ICD-9 Diagnosis Code 774.2

Neonat jaund preterm del

Diagnosis Code 774.2

ICD-9: 774.2
Short Description: Neonat jaund preterm del
Long Description: Neonatal jaundice associated with preterm delivery
This is the 2014 version of the ICD-9-CM diagnosis code 774.2

Code Classification
  • Certain conditions originating in the perinatal period
    • Other conditions originating in the perinatal period (764-779)
      • 774 Other perinatal jaundice

Information for Medical Professionals

Code Edits
The following edits are applicable to this code:
Newborn diagnoses Additional informationCallout TooltipNewborn diagnoses
Newborn diagnoses: Age of 0 years; a subset of diagnoses intended only for newborns and neonates.

Convert to ICD-10 Additional informationCallout TooltipGeneral Equivalence Map
The ICD-10 and ICD-9 GEMs are used to facilitate linking between the diagnosis codes in ICD-9-CM and the new ICD-10-CM code set. The GEMs are the raw material from which providers, health information vendors and payers can derive specific applied mappings to meet their needs.
  • P59.0 - Neonatal jaundice associated with preterm delivery

Index of Diseases and Injuries
References found for the code 774.2 in the Index of Diseases and Injuries:

Information for Patients


Also called: Icterus

Jaundice causes your skin and the whites of your eyes to turn yellow. Too much bilirubin causes jaundice. Bilirubin is a yellow chemical in hemoglobin, the substance that carries oxygen in your red blood cells. As red blood cells break down, your body builds new cells to replace them. The old ones are processed by the liver. If the liver cannot handle the blood cells as they break down, bilirubin builds up in the body and your skin may look yellow.

Many healthy babies have some jaundice during the first week of life. It usually goes away. However, jaundice can happen at any age and may be a sign of a problem. Jaundice can happen for many reasons, such as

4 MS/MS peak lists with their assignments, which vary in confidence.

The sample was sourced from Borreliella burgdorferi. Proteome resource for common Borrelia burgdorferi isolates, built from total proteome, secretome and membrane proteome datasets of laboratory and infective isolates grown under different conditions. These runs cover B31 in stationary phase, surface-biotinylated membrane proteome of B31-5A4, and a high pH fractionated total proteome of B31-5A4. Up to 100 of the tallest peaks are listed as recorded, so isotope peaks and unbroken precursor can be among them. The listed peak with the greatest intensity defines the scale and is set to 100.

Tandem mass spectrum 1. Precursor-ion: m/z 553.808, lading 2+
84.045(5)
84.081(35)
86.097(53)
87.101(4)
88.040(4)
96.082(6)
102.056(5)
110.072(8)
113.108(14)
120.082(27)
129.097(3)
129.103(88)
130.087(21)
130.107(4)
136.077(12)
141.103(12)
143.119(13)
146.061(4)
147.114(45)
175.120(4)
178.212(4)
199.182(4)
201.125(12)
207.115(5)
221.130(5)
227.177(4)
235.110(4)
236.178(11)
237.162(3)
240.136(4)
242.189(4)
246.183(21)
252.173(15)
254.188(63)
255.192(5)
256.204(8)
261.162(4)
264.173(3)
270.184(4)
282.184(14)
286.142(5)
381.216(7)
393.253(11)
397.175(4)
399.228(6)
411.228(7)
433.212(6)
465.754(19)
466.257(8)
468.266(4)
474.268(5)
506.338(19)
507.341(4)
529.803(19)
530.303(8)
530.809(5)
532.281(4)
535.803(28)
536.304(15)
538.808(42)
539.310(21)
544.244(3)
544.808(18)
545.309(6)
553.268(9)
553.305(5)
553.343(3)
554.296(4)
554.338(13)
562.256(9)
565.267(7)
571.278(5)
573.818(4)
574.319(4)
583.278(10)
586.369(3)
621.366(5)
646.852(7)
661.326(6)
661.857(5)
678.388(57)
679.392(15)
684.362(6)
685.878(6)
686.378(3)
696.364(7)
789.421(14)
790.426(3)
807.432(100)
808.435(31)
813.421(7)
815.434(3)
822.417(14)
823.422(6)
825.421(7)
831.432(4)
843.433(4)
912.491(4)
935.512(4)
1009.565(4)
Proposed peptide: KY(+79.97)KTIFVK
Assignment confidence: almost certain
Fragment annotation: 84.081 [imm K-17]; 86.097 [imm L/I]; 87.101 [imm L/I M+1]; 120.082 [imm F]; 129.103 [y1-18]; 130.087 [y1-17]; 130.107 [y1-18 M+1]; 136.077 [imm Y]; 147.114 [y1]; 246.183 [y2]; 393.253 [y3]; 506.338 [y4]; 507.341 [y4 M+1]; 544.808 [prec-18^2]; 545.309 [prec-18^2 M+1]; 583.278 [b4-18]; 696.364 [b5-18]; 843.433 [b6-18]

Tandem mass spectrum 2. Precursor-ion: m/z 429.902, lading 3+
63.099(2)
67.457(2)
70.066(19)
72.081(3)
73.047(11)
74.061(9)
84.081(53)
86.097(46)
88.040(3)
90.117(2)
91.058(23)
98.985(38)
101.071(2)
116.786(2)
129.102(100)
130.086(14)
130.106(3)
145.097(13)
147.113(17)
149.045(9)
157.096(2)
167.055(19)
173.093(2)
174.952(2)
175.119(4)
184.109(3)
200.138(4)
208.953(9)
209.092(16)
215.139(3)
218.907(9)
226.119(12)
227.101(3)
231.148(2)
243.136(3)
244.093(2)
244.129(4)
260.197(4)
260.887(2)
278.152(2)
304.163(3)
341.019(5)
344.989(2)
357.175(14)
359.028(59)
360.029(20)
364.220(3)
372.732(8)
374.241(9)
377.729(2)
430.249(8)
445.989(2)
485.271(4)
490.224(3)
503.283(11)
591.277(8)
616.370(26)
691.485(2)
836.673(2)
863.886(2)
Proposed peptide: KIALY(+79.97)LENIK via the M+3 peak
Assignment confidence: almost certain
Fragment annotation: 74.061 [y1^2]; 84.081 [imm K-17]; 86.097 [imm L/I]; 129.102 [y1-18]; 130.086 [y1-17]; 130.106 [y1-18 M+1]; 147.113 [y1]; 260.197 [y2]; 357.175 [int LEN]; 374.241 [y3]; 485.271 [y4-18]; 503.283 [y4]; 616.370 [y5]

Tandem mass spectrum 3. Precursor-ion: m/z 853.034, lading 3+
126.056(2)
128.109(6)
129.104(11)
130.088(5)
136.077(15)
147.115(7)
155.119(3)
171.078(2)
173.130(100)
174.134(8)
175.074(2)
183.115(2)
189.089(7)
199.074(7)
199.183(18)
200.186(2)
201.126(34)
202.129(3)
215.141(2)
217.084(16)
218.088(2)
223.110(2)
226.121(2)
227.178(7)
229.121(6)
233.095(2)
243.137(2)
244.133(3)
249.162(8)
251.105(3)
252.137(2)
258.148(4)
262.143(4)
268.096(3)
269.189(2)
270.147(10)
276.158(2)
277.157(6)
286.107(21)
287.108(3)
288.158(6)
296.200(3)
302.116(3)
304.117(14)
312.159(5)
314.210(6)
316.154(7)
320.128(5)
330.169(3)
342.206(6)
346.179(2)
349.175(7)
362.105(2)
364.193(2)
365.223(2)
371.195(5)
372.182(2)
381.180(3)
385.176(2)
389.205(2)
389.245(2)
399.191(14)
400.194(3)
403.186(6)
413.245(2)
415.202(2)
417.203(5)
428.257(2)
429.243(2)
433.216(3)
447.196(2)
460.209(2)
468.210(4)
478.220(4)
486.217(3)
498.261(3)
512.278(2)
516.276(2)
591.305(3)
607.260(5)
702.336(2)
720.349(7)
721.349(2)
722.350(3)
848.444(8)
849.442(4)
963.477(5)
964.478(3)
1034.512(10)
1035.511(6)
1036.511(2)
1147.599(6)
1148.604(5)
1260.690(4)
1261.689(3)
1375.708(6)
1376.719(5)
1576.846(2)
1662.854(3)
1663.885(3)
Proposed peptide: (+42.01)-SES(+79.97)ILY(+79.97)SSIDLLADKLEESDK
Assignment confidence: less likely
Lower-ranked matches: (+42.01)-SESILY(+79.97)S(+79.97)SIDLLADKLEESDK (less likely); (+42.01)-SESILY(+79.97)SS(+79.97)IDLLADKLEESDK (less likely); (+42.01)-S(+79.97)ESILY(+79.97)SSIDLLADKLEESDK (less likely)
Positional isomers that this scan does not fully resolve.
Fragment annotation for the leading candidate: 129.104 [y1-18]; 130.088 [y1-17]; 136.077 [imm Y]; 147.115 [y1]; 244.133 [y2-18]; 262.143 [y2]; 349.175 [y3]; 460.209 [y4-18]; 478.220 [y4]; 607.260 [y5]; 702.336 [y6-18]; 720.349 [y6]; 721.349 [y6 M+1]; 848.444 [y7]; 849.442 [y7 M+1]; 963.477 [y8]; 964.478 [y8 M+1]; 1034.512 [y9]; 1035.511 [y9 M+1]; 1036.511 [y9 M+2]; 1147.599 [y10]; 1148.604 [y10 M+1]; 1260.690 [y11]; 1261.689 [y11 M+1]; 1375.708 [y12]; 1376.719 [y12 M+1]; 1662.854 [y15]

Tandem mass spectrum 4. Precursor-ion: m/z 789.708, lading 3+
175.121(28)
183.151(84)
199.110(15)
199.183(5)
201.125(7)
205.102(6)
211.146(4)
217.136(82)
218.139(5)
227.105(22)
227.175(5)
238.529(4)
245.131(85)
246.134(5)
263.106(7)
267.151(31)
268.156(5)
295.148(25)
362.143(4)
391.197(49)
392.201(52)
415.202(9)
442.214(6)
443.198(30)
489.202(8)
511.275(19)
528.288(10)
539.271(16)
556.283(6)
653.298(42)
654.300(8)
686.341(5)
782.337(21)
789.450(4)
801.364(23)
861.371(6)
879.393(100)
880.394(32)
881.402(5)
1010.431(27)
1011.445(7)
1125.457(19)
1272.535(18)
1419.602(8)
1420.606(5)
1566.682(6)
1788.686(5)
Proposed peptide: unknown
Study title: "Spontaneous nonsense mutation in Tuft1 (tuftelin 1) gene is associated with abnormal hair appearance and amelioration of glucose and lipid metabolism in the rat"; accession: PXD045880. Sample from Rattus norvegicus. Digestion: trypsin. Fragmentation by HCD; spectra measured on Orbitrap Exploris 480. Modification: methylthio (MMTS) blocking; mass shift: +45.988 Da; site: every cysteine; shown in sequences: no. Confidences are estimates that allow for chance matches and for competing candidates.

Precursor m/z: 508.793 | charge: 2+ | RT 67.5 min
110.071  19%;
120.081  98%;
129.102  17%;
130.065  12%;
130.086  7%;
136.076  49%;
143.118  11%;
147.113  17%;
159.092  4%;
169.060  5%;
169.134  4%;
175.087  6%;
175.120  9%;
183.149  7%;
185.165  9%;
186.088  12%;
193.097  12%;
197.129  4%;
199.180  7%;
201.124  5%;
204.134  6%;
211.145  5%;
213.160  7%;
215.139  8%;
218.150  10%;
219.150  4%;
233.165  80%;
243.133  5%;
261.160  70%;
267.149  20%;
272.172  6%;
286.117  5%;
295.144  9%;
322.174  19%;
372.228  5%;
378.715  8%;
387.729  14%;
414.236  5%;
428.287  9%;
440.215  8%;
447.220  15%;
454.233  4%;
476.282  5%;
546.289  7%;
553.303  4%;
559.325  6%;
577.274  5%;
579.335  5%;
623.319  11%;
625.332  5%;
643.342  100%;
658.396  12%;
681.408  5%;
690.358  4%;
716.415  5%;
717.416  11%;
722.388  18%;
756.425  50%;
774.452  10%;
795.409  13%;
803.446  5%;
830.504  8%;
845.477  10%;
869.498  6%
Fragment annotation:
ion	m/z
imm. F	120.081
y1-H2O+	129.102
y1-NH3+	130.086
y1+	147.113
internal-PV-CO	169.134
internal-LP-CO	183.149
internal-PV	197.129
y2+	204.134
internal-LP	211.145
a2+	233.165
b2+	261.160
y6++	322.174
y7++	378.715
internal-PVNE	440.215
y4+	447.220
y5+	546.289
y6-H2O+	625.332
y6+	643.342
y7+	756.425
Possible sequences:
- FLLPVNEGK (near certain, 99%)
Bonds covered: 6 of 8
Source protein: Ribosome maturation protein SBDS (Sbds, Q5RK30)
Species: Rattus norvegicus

• Blood diseases
  • Genetic syndromes
  • Liver diseases, such as hepatitis or cirrhosis
  • Blockage of bile ducts
  • Infections
  • Medicines

  • Bilirubin - blood
  • Bilirubin - urine
  • Jaundice causes
  • Jaundice-associated conditions
  • Kernicterus
  • Newborn jaundice
  • Newborn jaundice - discharge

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Premature Babies

Also called: Preemies

Almost 1 of every 10 infants born in the United States are premature, or preemies. A premature birth is when a baby is born before 37 completed weeks of pregnancy. A full-term pregnancy is 40 weeks.

Important growth and development happen throughout pregnancy - especially in the final months and weeks. Because they are born too early, preemies weigh much less than full-term babies. They may have health problems because their organs did not have enough time to develop. Problems that a baby born too early may have include

  • Breathing problems
  • Feeding difficulties
  • Cerebral palsy
  • Developmental delay
  • Vision problems
  • Hearing problems

Preemies need special medical care in a neonatal intensive care unit, or NICU. They stay there until their organ systems can work on their own.

Centers for Disease Control and Prevention

  • Apnea of prematurity
  • Bronchopulmonary dysplasia
  • Intraventricular hemorrhage of the newborn
  • Necrotizing enterocolitis
  • Neonatal respiratory distress syndrome
  • Neonatal weight gain and nutrition
  • Osteopenia - premature infants
  • Premature infant
  • Preterm labor
  • Retinopathy of prematurity
  • Transient tachypnea - newborn
  • Visiting your baby in the NICU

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Preterm Labor

Also called: Early Labor, Premature Birth, Premature Labor, Preterm Birth

Preterm labor is labor that starts before 37 completed weeks of pregnancy. It can lead to premature birth. Premature babies may face serious health risks.

Symptoms of preterm labor include

  • Contractions every 10 minutes or more often
  • Leaking fluid or bleeding from the vagina
  • Feeling of pressure in the pelvis
  • Low, dull backache
  • Cramps that feel like menstrual cramps
  • Abdominal cramps with or without diarrhea

If you think you might be having preterm labor, contact your health care provider.

NIH: National Institute of Child Health and Human Development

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